I *work* for a smallish mid-sized ISP, and I (and by all indications, the owners of this company) think you're wrong. It is absolutely NOT on the content provider to help pay for the receiving end's costs; it is up to the customer's ISP to scale their transit/peering as needed to support their customers' use of the Internet - whatever that usage is.

                  Ask your owners how much it'd cost to increase your capacity to support 1.2Tbps of traffic. They should understand their peering/transit and their network costs. Again it's a simple business problem. If Netflix won't contribute towards the cost of delivering their customer's traffic, then the only way for ISPs to recover the cost is to increase their subscriber's charges. Alternatively, if they can't afford the capex/opex to pay for capacity increases, all that ISP's customers would suffer congestion, packet loss and a generally worsening service.

                  I've just had a quick skim through the Netflix Open Connect site, and if SK has decided not to host a handful of these appliances they've just gone and shot themselves in both feet with great enthusiasm. This kind of transit data volume is exactly the kind of thing they're designed and intended to PREVENT, and it's not like Netflix charges for them.

                  But Netflix doesn't appear to be present in SK, so there'd still be the issue of bandwidth costs to the OC caches, costs to host those servers (space/power etc), and the cost to carry traffic from cache to Netflix's customers.

                  1. Alan Brown Silver badge

                    Re: Looks like the ISP wants 2 bites of the cherry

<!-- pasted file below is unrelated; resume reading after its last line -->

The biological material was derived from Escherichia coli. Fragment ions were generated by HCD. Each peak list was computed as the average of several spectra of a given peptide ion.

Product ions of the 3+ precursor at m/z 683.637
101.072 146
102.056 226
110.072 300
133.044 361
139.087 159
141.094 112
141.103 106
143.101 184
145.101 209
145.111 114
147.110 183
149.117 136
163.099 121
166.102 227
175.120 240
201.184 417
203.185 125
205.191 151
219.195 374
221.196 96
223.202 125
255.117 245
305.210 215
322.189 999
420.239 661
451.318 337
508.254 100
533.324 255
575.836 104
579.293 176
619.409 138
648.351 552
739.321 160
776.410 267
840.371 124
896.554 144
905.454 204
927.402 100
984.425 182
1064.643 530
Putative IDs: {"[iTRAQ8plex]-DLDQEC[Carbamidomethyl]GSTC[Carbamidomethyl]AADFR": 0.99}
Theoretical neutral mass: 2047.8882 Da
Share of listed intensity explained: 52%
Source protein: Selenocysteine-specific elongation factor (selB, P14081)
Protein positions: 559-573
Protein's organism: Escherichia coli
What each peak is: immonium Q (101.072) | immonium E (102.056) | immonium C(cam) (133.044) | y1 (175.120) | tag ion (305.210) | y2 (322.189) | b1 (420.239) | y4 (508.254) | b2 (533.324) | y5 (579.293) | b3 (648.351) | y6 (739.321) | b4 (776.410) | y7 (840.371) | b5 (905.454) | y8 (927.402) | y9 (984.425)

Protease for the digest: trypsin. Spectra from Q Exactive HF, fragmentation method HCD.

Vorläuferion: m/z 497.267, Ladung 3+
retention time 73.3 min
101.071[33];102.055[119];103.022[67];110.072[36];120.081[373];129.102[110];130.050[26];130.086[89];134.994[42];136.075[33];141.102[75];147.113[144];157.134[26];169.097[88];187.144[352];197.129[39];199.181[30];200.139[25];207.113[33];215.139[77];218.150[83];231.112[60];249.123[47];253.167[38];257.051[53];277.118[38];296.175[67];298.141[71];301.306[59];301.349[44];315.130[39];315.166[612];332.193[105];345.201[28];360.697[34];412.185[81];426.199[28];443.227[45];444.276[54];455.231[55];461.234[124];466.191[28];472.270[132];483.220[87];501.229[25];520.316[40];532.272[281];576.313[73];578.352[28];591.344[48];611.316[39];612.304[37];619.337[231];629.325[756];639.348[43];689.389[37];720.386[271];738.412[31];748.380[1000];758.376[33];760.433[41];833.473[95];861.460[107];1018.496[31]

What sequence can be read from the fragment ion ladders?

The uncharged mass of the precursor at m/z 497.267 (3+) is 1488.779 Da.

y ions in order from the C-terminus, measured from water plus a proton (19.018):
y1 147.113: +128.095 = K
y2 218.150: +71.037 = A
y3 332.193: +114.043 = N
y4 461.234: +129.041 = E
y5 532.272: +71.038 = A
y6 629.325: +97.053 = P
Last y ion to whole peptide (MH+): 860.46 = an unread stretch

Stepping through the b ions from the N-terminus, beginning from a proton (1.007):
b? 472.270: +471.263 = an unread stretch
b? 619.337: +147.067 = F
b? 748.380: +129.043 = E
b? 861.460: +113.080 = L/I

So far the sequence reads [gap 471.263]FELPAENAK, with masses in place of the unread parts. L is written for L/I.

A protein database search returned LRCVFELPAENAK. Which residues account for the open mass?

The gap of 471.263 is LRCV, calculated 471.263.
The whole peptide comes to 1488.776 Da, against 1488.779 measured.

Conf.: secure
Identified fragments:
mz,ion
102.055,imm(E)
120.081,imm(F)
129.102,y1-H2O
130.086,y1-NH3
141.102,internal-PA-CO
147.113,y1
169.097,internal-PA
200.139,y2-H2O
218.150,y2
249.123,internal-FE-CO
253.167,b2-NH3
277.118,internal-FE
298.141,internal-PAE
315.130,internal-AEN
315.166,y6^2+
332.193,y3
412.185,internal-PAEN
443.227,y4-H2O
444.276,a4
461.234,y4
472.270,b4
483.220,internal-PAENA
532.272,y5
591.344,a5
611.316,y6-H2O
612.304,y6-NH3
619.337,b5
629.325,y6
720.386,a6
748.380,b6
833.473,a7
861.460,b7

"Ask your owners how much it'd cost to increase your capacity to support 1.2Tbps of traffic"

                    It wouldn't BE 1.2Tbps of traffic with local caching appliances in the network, that's the entire fucking point of the appliances for such flows

                    Are you being wilfully clueless in order to keep the argument going or are you actually as stupid as you appear to be?

            4. Zolko Silver badge

              Re: Looks like the ISP wants 2 bites of the cherry

              Because they aren't (in general) receiving any services from it.

              They are getting the paying customers from them. No ISP, no Netflix customer.

              that's the exact same "business model" as tax heavens: big corporations make stuff in a country with good infrastructure, good universities that provide skilled workforce, but make all their "profit" on a small remote island where they only have a virtual office and pay no taxes. They want a free ride, like Amazon, Google, Facebook ... and all the US net giants.

              1. Anonymous Coward
                Anonymous Coward

                Re: Looks like the ISP wants 2 bites of the cherry

                "They are getting the paying customers from them. No ISP, no Netflix customer."

                then the reverse is true, why use an isp if the content you want isn't avalible.

                And the customer of the ISP is PAYING for the bandwidth and wants netflix data (already paid for by the customer to the ISP).

                Just because the fucking ISP oversold it's capacity does not make it a netflix problem.

                (i'm suspecting we have a lot of marketing/sales wankers in this thread, they like to promise the cake and then deliver a sloppy shit in yer hands.)

                1. Alan Brown Silver badge

                  Re: Looks like the ISP wants 2 bites of the cherry

                  "then the reverse is true, why use an isp if the content you want isn't avalible."

                  In the cases of a lot of USA customers - "Because nothing else is available" (this also applies in many other areas around the world)